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Discussion Starter #1
A new legislation was proposed earlier this month and if passed, people commuting in electric cars can get up to $250 per month in benefits. It's called the Electric Vehicle Credit Act, allowing employers to give those who drive to work in an electric car the same pre-tax transportation benefits that people using traditional modes of transportation are already getting. If that happens, it'll basically offset the Bolt charging costs and make it free to drive every month (depending on how much you drive).

There's more info about it on electrek.
 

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Your thread title is a misleading.

The bill does not actually allow for an employer to pay an employee $250/m tax free to charge.

If they provide (or pay for) charging at or near the workplace, they can list it as non-taxable income on the employees W-2. It cannot be used to reimburse costs to charge at home.
 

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Additional tax incentives maybe wishful thinking!


Many market signal suggests - GM has held back on full release because:
1. Not know and or backing the relaxing of the CAFA/emission standards.
2. The elimination of the tax rebates.
3. Loosing $9K.


Good product, not currently profitable - Doesn't help GM bottom line the next few quarters.
 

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Additional tax incentives maybe wishful thinking!


Many market signal suggests - GM has held back on full release because:
1. Not know and or backing the relaxing of the CAFA/emission standards.
2. The elimination of the tax rebates.
3. Loosing $9K.


Good product, not currently profitable - Doesn't help GM bottom line the next few quarters.
Do you have any idea how much it costs to develop and bring to market and all new car? Not just a new model on an existing platform, but an all new everything? For ICE cars, I've heard hundreds of millions. I think BEVs are a little cheaper though because of the simple drive train, but all that battery development ain't cheap either.

How would pulling the plug on the Bolt help their bottom line now?? Hundreds of millions down the drain. No, at this point they need to get as many out as fast as possible to recoup as much of their investment as they can before tax credits go away. They are going away for sure because the legislation is written that way. Congress and Trump don't need to repeal it, it will die on it's own by design.

As many have pointed out, the relaxing of the CAFE standards don't really matter because California will still do what they want and all the car companies of the world will have to fall in line if they want to continue to sell in one of the world's most important car markets. Trump and his mob can do what they want, but California will be staying on it's current path and he can't do anything about it. In addition, the rest of the world is still pushing towards electrification, most notably China.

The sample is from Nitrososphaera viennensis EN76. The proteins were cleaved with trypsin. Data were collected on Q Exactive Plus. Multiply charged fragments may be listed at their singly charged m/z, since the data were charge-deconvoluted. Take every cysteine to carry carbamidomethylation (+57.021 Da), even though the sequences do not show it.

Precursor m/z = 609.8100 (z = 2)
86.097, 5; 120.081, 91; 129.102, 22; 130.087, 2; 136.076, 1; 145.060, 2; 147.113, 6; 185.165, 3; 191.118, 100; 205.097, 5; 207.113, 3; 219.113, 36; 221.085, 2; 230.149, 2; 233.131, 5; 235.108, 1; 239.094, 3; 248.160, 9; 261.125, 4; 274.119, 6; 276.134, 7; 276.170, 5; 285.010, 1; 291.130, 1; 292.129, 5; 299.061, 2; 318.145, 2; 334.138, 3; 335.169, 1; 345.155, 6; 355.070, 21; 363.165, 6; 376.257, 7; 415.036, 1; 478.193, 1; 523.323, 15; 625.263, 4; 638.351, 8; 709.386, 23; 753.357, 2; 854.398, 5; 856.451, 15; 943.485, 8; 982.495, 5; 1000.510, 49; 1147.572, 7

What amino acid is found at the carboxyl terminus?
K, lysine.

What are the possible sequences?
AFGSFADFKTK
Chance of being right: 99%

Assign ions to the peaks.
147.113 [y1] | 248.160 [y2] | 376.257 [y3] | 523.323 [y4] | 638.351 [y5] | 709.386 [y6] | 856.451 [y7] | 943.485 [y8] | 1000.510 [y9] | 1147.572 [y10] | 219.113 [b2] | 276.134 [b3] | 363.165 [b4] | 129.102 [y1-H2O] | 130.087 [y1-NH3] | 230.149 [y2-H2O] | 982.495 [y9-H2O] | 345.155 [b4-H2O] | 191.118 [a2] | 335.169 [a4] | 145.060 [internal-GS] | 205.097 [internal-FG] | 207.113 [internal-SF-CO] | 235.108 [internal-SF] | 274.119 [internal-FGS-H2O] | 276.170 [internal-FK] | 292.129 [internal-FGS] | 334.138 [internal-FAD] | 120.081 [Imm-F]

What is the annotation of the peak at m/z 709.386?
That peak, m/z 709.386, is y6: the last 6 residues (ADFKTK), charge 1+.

GM is not giving up on the Bolt. They need it and the tech that comes with it for the future. The whole "losing $9000 on each car" thing is just Wall Street analysts doing what they do. Trying to play fortune teller to the sheep. Of course GM is going lose money on each Bolt for the foreseeable future. You can't spend hundreds of millions of dollars on a new car and then hope to make all that money back in one year. Particularly not if you only sell 30,000 of them.

Bottom line, holding back Bolt production does them no favors at this point. Everything gets cheaper when you build in large quantities, not small.
 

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Additional tax incentives maybe wishful thinking!


Many market signal suggests - GM has held back on full release because:
1. Not know and or backing the relaxing of the CAFA/emission standards.
2. The elimination of the tax rebates.
3. Loosing $9K.


Good product, not currently profitable - Doesn't help GM bottom line the next few quarters.
1. GM has not "held back" on the full release. They are delivering (as promised) vehicles by the end of 2016

2. Elimination of the tax rebates would be passed by Congress. Possible, but not a sure thing (I doubt that Trump will get a "rubber stamp" on everything he wants - his support from the Republican Party is best described as "marginal").

3. Losing $9K is pure speculation by an unnamed source that has been picked up an represented as fact by anti EV and anti GM news sites. I suspect the "source familiar with the matter" is Bob Lutz. He has consistently made unsubstantiated (and even false) claims about the profitability of EV's and hybrids. Just because you read it on the internet does not make it true (particularly from "unnamed" sources).

And profitable? I haven't seen any figures from GM (or any reliable source) that shows either a profit or a loss. Could they be "losing" money? Possibly - the Prius certainly did in the short term.
 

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Discussion Starter #6
I'm sure GM will make their money back over time, maybe in emissions credits and they can put it towards developing their more profitable fuel models. The Bolt batteries can be used elsewhere too, maybe in future hybrids? I'm sure they have a plan to at least recoup what they spent on the Bolt.
 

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He has consistently made unsubstantiated (and even false) claims about the profitability of EV's and hybrids. Just because you read it on the internet does not make it true (particularly from "unnamed" sources).
Reminds me of this famous quote by Abe Lincoln.

 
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